Making Taxi Driver Rated R Was A Struggle For Martin Scorsese

Back in the '70s, the notorious X certificate could help a movie reach an unexpected new audience. "Pink Flamingos" became a cult classic, with the hip and the curious flocking to midnight screenings to see what all the fuss was about for themselves, while "Deep Throat" crossed over into the mainstream and launched the "porno chic" era, where regular upstanding citizens went to watch hardcore smut in theaters. One of many celebrities who admitted to watching "Deep Throat" during this fashionable boom in explicit material was Martin Scorsese, who quickly found that earning the naughty X certificate was more likely to scupper his artistic vision than promote it.

Paul Schrader's scathing "Taxi Driver" script, written while the screenwriter was broke and living out of his car, found its way to Scorsese after he'd made his second feature, "Boxcar Bertha." Columbia Pictures had bought the rights, but weren't completely sold on him directing the picture until he proved his talent further. "Mean Streets" changed that, helped along by Robert De Niro's unpredictable turn as hothead Johnny Boy.

By the time "Taxi Driver" went into production, shooting on location in New York, De Niro was an Oscar winner for his performance in "The Godfather: Part II" and Scorsese further enhanced his credentials with "Alice Doesn't Live Here Anymore," which earned Ellen Burstyn an Academy Award for Best Actress. The table was set for a modern classic, one of the great '70s New York movies alongside "Dog Day Afternoon" and "The Warriors," to name but two.

Scorsese's relationship with Columbia became a little rocky during the shoot, so they weren't exactly thrilled when his descent into urban alienation landed the dreaded X certificate.

So what happens in Taxi Driver again?

Travis Bickle (De Niro) is a lonely Vietnam vet adrift in New York. Suffering from insomnia, he whiles away his nights in porno theaters before taking a job as a cabbie. Prowling Manhattan looking for fares, he views humanity with disgust, yearning for the day when "a real rain will come and wash all this scum off the streets."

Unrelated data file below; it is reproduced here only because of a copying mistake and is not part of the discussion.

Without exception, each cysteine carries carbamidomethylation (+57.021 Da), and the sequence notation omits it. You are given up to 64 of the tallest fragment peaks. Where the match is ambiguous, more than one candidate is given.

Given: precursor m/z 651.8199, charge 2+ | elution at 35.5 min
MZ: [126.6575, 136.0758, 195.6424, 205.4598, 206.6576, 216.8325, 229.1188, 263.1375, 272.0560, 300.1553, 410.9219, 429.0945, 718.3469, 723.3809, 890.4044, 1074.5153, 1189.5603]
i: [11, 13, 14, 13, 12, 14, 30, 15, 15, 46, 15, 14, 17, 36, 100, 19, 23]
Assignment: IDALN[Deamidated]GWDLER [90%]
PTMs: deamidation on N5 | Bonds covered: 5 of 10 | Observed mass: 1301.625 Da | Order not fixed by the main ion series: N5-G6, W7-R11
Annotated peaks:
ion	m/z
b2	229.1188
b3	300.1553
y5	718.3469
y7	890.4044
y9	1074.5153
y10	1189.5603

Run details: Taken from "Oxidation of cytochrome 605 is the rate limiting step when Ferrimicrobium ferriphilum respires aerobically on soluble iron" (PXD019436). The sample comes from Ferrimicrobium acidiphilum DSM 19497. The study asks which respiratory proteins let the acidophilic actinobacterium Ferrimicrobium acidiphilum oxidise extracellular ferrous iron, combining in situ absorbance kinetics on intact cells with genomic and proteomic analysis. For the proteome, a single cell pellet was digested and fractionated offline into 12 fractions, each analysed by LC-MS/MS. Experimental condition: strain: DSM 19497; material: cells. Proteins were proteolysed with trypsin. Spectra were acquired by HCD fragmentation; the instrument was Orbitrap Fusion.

Alienated and angry, Bickle has a brief brush with normality when he intrigues a smart young campaign volunteer, Betsy (Cybil Shepherd). Their first date ends in excruciating weirdness when he takes her to one of his grotty hardcore porn cinemas. Becoming increasingly isolated, he half-heartedly plans to assassinate the presidential candidate Betsy works for, before casting himself as guardian angel to 12-year-old sex worker, Iris (Jodie Forster). When his halting attempt to kill the politician is thwarted, he bloodily rescues Iris instead, becoming a media hero.

Scorsese's film is a lurid pavement-level vision of an urban hell, putting us in Bickle's headspace for much of the film. The disturbing finale prefigures reality TV culture where even a nobody as unhinged as our antihero can get his 15 minutes of fame, a topic the director covered even more prophetically in "The King of Comedy" several years later. That idea was not without precedent; Schrader was partly inspired by Lynette "Squeaky" Fromme, the Manson Family acolyte whose assassination attempt on Gerald Ford got her on the cover of Newsweek. Disturbingly, John Hinckley Jr., who would later make an attempt on Ronald Reagan's life, was obsessed with "Taxi Driver" and stalked Jodie Foster before trying to gun down the president (via Washington Post).

Why was the X certificate bad for studio pictures?

The Motion Picture Association of America (MPAA) introduced the X rating in 1968 to indicate that a film was not for kids due to graphic sex, violence, and bad language. The rating wasn't necessarily a commercial kiss of death at first: "Midnight Cowboy" carried the certificate but still won the Best Picture Oscar.

The certificate took on other connotations in the '70s when pornographic filmmakers started using it to emphasize the adult content of their movies. Anyone could willingly apply the X certificate to their films because it wasn't copyrighted, and pornographers didn't stop there. Next came XX- and XXX-rated movies, which became linked with softcore and hardcore porn respectively.